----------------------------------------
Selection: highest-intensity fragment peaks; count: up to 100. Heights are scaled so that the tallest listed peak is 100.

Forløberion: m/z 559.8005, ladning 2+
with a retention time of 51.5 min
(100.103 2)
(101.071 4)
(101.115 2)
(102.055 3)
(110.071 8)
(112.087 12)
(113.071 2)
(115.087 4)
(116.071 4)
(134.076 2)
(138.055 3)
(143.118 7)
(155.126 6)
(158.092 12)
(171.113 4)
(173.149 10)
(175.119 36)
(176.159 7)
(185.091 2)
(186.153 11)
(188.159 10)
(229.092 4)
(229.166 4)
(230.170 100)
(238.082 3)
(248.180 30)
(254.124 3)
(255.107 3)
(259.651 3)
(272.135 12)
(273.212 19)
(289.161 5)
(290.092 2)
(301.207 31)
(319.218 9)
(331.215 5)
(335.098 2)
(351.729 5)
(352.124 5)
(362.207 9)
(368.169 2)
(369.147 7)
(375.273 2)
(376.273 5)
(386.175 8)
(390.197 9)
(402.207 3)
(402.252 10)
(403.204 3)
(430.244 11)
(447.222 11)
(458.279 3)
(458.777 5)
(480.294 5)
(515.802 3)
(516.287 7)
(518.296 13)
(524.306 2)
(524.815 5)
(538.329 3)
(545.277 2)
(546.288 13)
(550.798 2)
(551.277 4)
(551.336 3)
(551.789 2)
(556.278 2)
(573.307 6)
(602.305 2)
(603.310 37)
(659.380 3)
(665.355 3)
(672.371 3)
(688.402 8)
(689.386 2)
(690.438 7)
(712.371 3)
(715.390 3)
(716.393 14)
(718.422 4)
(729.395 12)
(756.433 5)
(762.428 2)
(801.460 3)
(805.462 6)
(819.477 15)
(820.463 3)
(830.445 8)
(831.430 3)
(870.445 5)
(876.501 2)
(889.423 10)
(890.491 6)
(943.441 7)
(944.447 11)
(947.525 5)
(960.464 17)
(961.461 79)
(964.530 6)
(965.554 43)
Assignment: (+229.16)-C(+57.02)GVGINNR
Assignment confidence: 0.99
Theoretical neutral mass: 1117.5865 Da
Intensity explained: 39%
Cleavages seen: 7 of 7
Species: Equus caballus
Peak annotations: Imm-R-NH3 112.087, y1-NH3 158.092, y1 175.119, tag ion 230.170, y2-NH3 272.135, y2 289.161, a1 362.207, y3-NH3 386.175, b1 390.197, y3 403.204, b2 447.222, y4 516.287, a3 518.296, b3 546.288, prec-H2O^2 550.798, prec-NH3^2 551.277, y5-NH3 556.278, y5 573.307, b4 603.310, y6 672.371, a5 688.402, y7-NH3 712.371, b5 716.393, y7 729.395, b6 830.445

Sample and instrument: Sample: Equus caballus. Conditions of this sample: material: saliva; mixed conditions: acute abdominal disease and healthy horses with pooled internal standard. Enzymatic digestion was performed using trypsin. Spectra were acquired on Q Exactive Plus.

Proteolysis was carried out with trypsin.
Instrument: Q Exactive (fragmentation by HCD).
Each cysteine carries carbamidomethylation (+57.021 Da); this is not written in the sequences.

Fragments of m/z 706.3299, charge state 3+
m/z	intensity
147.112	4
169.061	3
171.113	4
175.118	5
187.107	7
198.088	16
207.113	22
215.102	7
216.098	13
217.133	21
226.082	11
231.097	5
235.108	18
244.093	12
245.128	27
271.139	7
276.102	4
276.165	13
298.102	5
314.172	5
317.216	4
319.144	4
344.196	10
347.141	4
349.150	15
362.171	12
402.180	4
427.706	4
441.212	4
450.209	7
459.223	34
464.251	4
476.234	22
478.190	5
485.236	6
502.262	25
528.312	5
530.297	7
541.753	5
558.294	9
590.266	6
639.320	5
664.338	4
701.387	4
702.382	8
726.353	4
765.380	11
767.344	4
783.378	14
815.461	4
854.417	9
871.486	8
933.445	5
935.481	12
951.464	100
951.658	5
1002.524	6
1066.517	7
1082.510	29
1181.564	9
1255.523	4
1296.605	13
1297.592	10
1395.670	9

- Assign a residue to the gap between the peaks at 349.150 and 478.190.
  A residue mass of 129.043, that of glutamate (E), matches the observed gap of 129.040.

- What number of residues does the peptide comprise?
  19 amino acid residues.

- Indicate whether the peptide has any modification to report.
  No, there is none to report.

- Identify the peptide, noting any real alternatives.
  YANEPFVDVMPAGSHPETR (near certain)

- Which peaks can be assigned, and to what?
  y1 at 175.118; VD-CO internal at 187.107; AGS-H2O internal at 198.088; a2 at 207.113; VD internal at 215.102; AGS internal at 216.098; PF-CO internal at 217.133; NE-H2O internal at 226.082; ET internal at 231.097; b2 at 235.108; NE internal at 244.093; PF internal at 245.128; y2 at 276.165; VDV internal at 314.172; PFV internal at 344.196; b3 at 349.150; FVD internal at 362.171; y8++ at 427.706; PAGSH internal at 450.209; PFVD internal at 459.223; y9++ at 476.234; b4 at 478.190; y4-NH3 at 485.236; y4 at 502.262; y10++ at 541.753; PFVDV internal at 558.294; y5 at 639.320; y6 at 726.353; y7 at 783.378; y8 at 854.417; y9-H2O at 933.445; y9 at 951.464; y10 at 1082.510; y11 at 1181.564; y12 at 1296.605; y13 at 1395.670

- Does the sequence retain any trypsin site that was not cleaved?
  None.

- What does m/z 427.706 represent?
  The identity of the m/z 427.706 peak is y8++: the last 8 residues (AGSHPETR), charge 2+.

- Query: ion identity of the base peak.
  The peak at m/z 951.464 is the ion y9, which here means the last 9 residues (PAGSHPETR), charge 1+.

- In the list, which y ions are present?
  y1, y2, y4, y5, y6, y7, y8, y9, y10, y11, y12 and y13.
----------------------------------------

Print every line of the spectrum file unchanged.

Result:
Selection: highest-intensity fragment peaks; count: up to 100. Heights are scaled so that the tallest listed peak is 100.

Forløberion: m/z 559.8005, ladning 2+
with a retention time of 51.5 min
(100.103 2)
(101.071 4)
(101.115 2)
(102.055 3)
(110.071 8)
(112.087 12)
(113.071 2)
(115.087 4)
(116.071 4)
(134.076 2)
(138.055 3)
(143.118 7)
(155.126 6)
(158.092 12)
(171.113 4)
(173.149 10)
(175.119 36)
(176.159 7)
(185.091 2)
(186.153 11)
(188.159 10)
(229.092 4)
(229.166 4)
(230.170 100)
(238.082 3)
(248.180 30)
(254.124 3)
(255.107 3)
(259.651 3)
(272.135 12)
(273.212 19)
(289.161 5)
(290.092 2)
(301.207 31)
(319.218 9)
(331.215 5)
(335.098 2)
(351.729 5)
(352.124 5)
(362.207 9)
(368.169 2)
(369.147 7)
(375.273 2)
(376.273 5)
(386.175 8)
(390.197 9)
(402.207 3)
(402.252 10)
(403.204 3)
(430.244 11)
(447.222 11)
(458.279 3)
(458.777 5)
(480.294 5)
(515.802 3)
(516.287 7)
(518.296 13)
(524.306 2)
(524.815 5)
(538.329 3)
(545.277 2)
(546.288 13)
(550.798 2)
(551.277 4)
(551.336 3)
(551.789 2)
(556.278 2)
(573.307 6)
(602.305 2)
(603.310 37)
(659.380 3)
(665.355 3)
(672.371 3)
(688.402 8)
(689.386 2)
(690.438 7)
(712.371 3)
(715.390 3)
(716.393 14)
(718.422 4)
(729.395 12)
(756.433 5)
(762.428 2)
(801.460 3)
(805.462 6)
(819.477 15)
(820.463 3)
(830.445 8)
(831.430 3)
(870.445 5)
(876.501 2)
(889.423 10)
(890.491 6)
(943.441 7)
(944.447 11)
(947.525 5)
(960.464 17)
(961.461 79)
(964.530 6)
(965.554 43)
Assignment: (+229.16)-C(+57.02)GVGINNR
Assignment confidence: 0.99
Theoretical neutral mass: 1117.5865 Da
Intensity explained: 39%
Cleavages seen: 7 of 7
Species: Equus caballus
Peak annotations: Imm-R-NH3 112.087, y1-NH3 158.092, y1 175.119, tag ion 230.170, y2-NH3 272.135, y2 289.161, a1 362.207, y3-NH3 386.175, b1 390.197, y3 403.204, b2 447.222, y4 516.287, a3 518.296, b3 546.288, prec-H2O^2 550.798, prec-NH3^2 551.277, y5-NH3 556.278, y5 573.307, b4 603.310, y6 672.371, a5 688.402, y7-NH3 712.371, b5 716.393, y7 729.395, b6 830.445

Sample and instrument: Sample: Equus caballus. Conditions of this sample: material: saliva; mixed conditions: acute abdominal disease and healthy horses with pooled internal standard. Enzymatic digestion was performed using trypsin. Spectra were acquired on Q Exactive Plus.

Proteolysis was carried out with trypsin.
Instrument: Q Exactive (fragmentation by HCD).
Each cysteine carries carbamidomethylation (+57.021 Da); this is not written in the sequences.

Fragments of m/z 706.3299, charge state 3+
m/z	intensity
147.112	4
169.061	3
171.113	4
175.118	5
187.107	7
198.088	16
207.113	22
215.102	7
216.098	13
217.133	21
226.082	11
231.097	5
235.108	18
244.093	12
245.128	27
271.139	7
276.102	4
276.165	13
298.102	5
314.172	5
317.216	4
319.144	4
344.196	10
347.141	4
349.150	15
362.171	12
402.180	4
427.706	4
441.212	4
450.209	7
459.223	34
464.251	4
476.234	22
478.190	5
485.236	6
502.262	25
528.312	5
530.297	7
541.753	5
558.294	9
590.266	6
639.320	5
664.338	4
701.387	4
702.382	8
726.353	4
765.380	11
767.344	4
783.378	14
815.461	4
854.417	9
871.486	8
933.445	5
935.481	12
951.464	100
951.658	5
1002.524	6
1066.517	7
1082.510	29
1181.564	9
1255.523	4
1296.605	13
1297.592	10
1395.670	9

- Assign a residue to the gap between the peaks at 349.150 and 478.190.
  A residue mass of 129.043, that of glutamate (E), matches the observed gap of 129.040.

- What number of residues does the peptide comprise?
  19 amino acid residues.

- Indicate whether the peptide has any modification to report.
  No, there is none to report.

- Identify the peptide, noting any real alternatives.
  YANEPFVDVMPAGSHPETR (near certain)

- Which peaks can be assigned, and to what?
  y1 at 175.118; VD-CO internal at 187.107; AGS-H2O internal at 198.088; a2 at 207.113; VD internal at 215.102; AGS internal at 216.098; PF-CO internal at 217.133; NE-H2O internal at 226.082; ET internal at 231.097; b2 at 235.108; NE internal at 244.093; PF internal at 245.128; y2 at 276.165; VDV internal at 314.172; PFV internal at 344.196; b3 at 349.150; FVD internal at 362.171; y8++ at 427.706; PAGSH internal at 450.209; PFVD internal at 459.223; y9++ at 476.234; b4 at 478.190; y4-NH3 at 485.236; y4 at 502.262; y10++ at 541.753; PFVDV internal at 558.294; y5 at 639.320; y6 at 726.353; y7 at 783.378; y8 at 854.417; y9-H2O at 933.445; y9 at 951.464; y10 at 1082.510; y11 at 1181.564; y12 at 1296.605; y13 at 1395.670

- Does the sequence retain any trypsin site that was not cleaved?
  None.

- What does m/z 427.706 represent?
  The identity of the m/z 427.706 peak is y8++: the last 8 residues (AGSHPETR), charge 2+.

- Query: ion identity of the base peak.
  The peak at m/z 951.464 is the ion y9, which here means the last 9 residues (PAGSHPETR), charge 1+.

- In the list, which y ions are present?
  y1, y2, y4, y5, y6, y7, y8, y9, y10, y11, y12 and y13.